Sabres president Black on Pegulas bid: Business as usual in Hockey Heaven
Updated 1:00 PM , June 23, 2015
It's been business as usual for the Buffalo Sabres even though owner Terry Pegula and his wife, Kim, are in the thick of the bidding to become owners of the Buffalo Bills.
Speaking after today's press conference to announce the NHL Scouting Combine is coming to Buffalo in 2015 and 2016, Sabres President Ted Black told The News there has been no change in the team's operations and no inability to stay in touch with ownership while the Pegulas are pursuing an NFL franchise.
"They hired me to run the business and they hired Tim Murray to run the hockey," said Black, who was quick to note he was making no assertions about the Pegulas activity regarding the Bills. " We all have telephones. There's no problems being in touch with Terry and Kim since the day I got here and nothing taking place outside of this building has changed that."
Black said his feeling on the matter is like that of most fans in Buffalo, regardless of who ultimately owns the team.
"I'm rooting for the Bills to stay in Buffalo. Period," he said. "It impacts the Sabres in that we have a vested interest in this community. My belief is if the team leaves, we're a diminished community. We all care. And we're all fans here. I wasn't born here and I'm a fan, and everyone who was born here has been a Bills fan forever and ever."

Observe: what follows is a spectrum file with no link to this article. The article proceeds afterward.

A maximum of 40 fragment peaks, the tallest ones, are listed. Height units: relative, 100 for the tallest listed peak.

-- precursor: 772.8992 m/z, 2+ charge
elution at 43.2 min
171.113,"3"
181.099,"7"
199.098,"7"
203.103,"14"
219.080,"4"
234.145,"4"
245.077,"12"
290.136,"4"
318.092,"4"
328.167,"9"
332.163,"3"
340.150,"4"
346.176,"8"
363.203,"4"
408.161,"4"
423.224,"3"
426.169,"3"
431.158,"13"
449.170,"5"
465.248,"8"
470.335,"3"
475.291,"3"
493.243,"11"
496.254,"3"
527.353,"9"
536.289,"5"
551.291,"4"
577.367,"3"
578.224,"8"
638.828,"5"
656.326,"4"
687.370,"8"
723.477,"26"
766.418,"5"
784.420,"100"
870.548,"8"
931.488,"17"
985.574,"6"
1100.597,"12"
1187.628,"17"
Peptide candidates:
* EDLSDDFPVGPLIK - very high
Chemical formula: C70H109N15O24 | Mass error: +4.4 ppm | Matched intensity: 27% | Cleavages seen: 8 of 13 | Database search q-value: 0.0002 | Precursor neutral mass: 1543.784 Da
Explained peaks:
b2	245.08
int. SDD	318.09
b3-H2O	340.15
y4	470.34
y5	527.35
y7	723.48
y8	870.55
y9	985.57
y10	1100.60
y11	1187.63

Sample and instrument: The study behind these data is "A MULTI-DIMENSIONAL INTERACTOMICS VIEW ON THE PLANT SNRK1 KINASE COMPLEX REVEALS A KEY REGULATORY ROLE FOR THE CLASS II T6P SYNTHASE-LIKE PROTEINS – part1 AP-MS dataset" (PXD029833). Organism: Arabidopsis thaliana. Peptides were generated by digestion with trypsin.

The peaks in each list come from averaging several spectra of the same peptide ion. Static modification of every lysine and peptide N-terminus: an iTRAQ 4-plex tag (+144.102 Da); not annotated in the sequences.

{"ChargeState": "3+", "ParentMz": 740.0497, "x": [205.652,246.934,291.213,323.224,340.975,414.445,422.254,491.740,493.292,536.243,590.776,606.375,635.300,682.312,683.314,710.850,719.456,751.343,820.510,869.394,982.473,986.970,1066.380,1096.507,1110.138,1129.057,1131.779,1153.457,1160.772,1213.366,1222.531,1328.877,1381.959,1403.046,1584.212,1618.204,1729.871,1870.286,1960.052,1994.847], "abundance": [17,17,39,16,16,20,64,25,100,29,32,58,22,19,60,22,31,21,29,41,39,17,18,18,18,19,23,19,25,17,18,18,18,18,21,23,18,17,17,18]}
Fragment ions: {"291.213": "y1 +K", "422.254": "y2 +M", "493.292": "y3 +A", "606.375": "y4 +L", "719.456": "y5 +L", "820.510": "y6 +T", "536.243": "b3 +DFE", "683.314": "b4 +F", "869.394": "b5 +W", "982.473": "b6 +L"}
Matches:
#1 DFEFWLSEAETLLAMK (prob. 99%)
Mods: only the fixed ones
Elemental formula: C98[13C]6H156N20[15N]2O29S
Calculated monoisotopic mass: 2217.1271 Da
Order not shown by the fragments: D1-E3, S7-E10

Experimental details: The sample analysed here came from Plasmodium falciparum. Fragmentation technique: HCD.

The biggest recent change in the organization has been the Pegulas decision to lease the 31st floor of One Seneca Tower to centralize the operations of key parts of Pegula Sports and Entertainment. In addition to the Sabres, Bandits and First Niagara Center, the Pegulas operate a Nashville-based record label that features former American Idol star Kellie Pickler as well as an Atlanta-based sports agency.
"They've been able to centralize some of the marketing folks there to have a global vision," Black said. "I can't sit around and say, "Here's how we should market Kellie Pickler'. It's not what I do. But we have a lot of marketing horsepower who can and can spend time going from project to project. Accounting can be centralized too, where you can look at the books collectively of all the divisions. So it certainly has a lot of benefits."